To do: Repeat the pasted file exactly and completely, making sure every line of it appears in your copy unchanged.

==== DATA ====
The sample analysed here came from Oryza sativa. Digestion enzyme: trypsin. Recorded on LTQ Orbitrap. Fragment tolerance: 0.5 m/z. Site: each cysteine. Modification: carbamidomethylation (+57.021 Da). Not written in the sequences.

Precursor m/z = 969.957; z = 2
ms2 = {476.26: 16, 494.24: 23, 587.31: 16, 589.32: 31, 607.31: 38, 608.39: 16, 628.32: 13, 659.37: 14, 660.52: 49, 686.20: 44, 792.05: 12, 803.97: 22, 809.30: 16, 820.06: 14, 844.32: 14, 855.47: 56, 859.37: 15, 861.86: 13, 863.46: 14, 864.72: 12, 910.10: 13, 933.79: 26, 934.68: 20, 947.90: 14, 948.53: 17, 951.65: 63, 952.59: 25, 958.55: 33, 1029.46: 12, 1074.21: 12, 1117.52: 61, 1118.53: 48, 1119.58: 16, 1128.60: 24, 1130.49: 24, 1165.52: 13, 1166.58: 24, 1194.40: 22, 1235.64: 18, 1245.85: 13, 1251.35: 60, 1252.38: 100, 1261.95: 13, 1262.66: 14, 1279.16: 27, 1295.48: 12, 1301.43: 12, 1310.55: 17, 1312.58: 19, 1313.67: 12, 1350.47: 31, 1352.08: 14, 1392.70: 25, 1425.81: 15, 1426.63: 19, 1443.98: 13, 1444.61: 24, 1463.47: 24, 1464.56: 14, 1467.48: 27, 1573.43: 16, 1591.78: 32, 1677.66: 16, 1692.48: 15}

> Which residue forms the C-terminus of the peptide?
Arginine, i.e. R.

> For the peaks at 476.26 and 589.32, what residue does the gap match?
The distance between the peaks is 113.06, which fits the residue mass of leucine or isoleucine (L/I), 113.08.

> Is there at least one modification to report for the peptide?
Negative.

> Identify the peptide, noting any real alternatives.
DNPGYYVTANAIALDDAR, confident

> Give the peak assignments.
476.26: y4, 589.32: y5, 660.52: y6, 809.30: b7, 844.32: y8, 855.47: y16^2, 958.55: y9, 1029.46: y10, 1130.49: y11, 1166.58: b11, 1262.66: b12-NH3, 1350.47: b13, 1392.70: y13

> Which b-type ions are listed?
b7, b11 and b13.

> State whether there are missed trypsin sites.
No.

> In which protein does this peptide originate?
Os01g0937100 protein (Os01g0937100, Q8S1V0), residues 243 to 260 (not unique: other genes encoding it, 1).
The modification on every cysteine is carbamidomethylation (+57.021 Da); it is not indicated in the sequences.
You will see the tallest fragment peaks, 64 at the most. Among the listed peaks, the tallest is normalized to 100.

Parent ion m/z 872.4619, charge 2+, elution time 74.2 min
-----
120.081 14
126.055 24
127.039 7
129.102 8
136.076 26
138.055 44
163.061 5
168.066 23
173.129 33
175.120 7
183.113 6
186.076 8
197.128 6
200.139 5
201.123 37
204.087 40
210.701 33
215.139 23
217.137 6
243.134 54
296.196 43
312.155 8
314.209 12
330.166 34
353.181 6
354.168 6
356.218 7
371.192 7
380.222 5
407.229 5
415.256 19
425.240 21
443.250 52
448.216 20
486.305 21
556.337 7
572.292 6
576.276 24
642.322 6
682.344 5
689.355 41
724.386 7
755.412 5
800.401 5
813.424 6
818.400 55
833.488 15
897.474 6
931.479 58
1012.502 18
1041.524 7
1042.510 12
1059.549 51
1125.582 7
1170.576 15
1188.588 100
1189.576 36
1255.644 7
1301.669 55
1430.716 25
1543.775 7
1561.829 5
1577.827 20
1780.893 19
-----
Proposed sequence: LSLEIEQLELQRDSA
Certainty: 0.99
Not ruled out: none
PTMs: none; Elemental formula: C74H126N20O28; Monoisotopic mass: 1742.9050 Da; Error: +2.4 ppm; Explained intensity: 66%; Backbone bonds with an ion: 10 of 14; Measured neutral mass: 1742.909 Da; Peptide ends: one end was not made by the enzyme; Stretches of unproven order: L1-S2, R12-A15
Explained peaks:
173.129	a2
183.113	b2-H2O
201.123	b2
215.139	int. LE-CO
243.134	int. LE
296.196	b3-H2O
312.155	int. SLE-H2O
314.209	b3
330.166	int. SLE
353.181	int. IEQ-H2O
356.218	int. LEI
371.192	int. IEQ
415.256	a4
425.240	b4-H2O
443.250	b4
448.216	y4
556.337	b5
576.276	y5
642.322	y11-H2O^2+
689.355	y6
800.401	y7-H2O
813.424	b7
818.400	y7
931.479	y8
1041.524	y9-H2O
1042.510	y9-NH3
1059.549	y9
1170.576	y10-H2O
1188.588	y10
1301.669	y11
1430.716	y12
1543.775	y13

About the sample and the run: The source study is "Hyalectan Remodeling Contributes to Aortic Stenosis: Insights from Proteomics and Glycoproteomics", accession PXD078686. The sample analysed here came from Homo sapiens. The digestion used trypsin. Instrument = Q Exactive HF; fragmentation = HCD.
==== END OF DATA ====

The sample analysed here came from Oryza sativa. Digestion enzyme: trypsin. Recorded on LTQ Orbitrap. Fragment tolerance: 0.5 m/z. Site: each cysteine. Modification: carbamidomethylation (+57.021 Da). Not written in the sequences.

Precursor m/z = 969.957; z = 2
ms2 = {476.26: 16, 494.24: 23, 587.31: 16, 589.32: 31, 607.31: 38, 608.39: 16, 628.32: 13, 659.37: 14, 660.52: 49, 686.20: 44, 792.05: 12, 803.97: 22, 809.30: 16, 820.06: 14, 844.32: 14, 855.47: 56, 859.37: 15, 861.86: 13, 863.46: 14, 864.72: 12, 910.10: 13, 933.79: 26, 934.68: 20, 947.90: 14, 948.53: 17, 951.65: 63, 952.59: 25, 958.55: 33, 1029.46: 12, 1074.21: 12, 1117.52: 61, 1118.53: 48, 1119.58: 16, 1128.60: 24, 1130.49: 24, 1165.52: 13, 1166.58: 24, 1194.40: 22, 1235.64: 18, 1245.85: 13, 1251.35: 60, 1252.38: 100, 1261.95: 13, 1262.66: 14, 1279.16: 27, 1295.48: 12, 1301.43: 12, 1310.55: 17, 1312.58: 19, 1313.67: 12, 1350.47: 31, 1352.08: 14, 1392.70: 25, 1425.81: 15, 1426.63: 19, 1443.98: 13, 1444.61: 24, 1463.47: 24, 1464.56: 14, 1467.48: 27, 1573.43: 16, 1591.78: 32, 1677.66: 16, 1692.48: 15}

> Which residue forms the C-terminus of the peptide?
Arginine, i.e. R.

> For the peaks at 476.26 and 589.32, what residue does the gap match?
The distance between the peaks is 113.06, which fits the residue mass of leucine or isoleucine (L/I), 113.08.

> Is there at least one modification to report for the peptide?
Negative.

> Identify the peptide, noting any real alternatives.
DNPGYYVTANAIALDDAR, confident

> Give the peak assignments.
476.26: y4, 589.32: y5, 660.52: y6, 809.30: b7, 844.32: y8, 855.47: y16^2, 958.55: y9, 1029.46: y10, 1130.49: y11, 1166.58: b11, 1262.66: b12-NH3, 1350.47: b13, 1392.70: y13

> Which b-type ions are listed?
b7, b11 and b13.

> State whether there are missed trypsin sites.
No.

> In which protein does this peptide originate?
Os01g0937100 protein (Os01g0937100, Q8S1V0), residues 243 to 260 (not unique: other genes encoding it, 1).
The modification on every cysteine is carbamidomethylation (+57.021 Da); it is not indicated in the sequences.
You will see the tallest fragment peaks, 64 at the most. Among the listed peaks, the tallest is normalized to 100.

Parent ion m/z 872.4619, charge 2+, elution time 74.2 min
-----
120.081 14
126.055 24
127.039 7
129.102 8
136.076 26
138.055 44
163.061 5
168.066 23
173.129 33
175.120 7
183.113 6
186.076 8
197.128 6
200.139 5
201.123 37
204.087 40
210.701 33
215.139 23
217.137 6
243.134 54
296.196 43
312.155 8
314.209 12
330.166 34
353.181 6
354.168 6
356.218 7
371.192 7
380.222 5
407.229 5
415.256 19
425.240 21
443.250 52
448.216 20
486.305 21
556.337 7
572.292 6
576.276 24
642.322 6
682.344 5
689.355 41
724.386 7
755.412 5
800.401 5
813.424 6
818.400 55
833.488 15
897.474 6
931.479 58
1012.502 18
1041.524 7
1042.510 12
1059.549 51
1125.582 7
1170.576 15
1188.588 100
1189.576 36
1255.644 7
1301.669 55
1430.716 25
1543.775 7
1561.829 5
1577.827 20
1780.893 19
-----
Proposed sequence: LSLEIEQLELQRDSA
Certainty: 0.99
Not ruled out: none
PTMs: none; Elemental formula: C74H126N20O28; Monoisotopic mass: 1742.9050 Da; Error: +2.4 ppm; Explained intensity: 66%; Backbone bonds with an ion: 10 of 14; Measured neutral mass: 1742.909 Da; Peptide ends: one end was not made by the enzyme; Stretches of unproven order: L1-S2, R12-A15
Explained peaks:
173.129	a2
183.113	b2-H2O
201.123	b2
215.139	int. LE-CO
243.134	int. LE
296.196	b3-H2O
312.155	int. SLE-H2O
314.209	b3
330.166	int. SLE
353.181	int. IEQ-H2O
356.218	int. LEI
371.192	int. IEQ
415.256	a4
425.240	b4-H2O
443.250	b4
448.216	y4
556.337	b5
576.276	y5
642.322	y11-H2O^2+
689.355	y6
800.401	y7-H2O
813.424	b7
818.400	y7
931.479	y8
1041.524	y9-H2O
1042.510	y9-NH3
1059.549	y9
1170.576	y10-H2O
1188.588	y10
1301.669	y11
1430.716	y12
1543.775	y13

About the sample and the run: The source study is "Hyalectan Remodeling Contributes to Aortic Stenosis: Insights from Proteomics and Glycoproteomics", accession PXD078686. The sample analysed here came from Homo sapiens. The digestion used trypsin. Instrument = Q Exactive HF; fragmentation = HCD.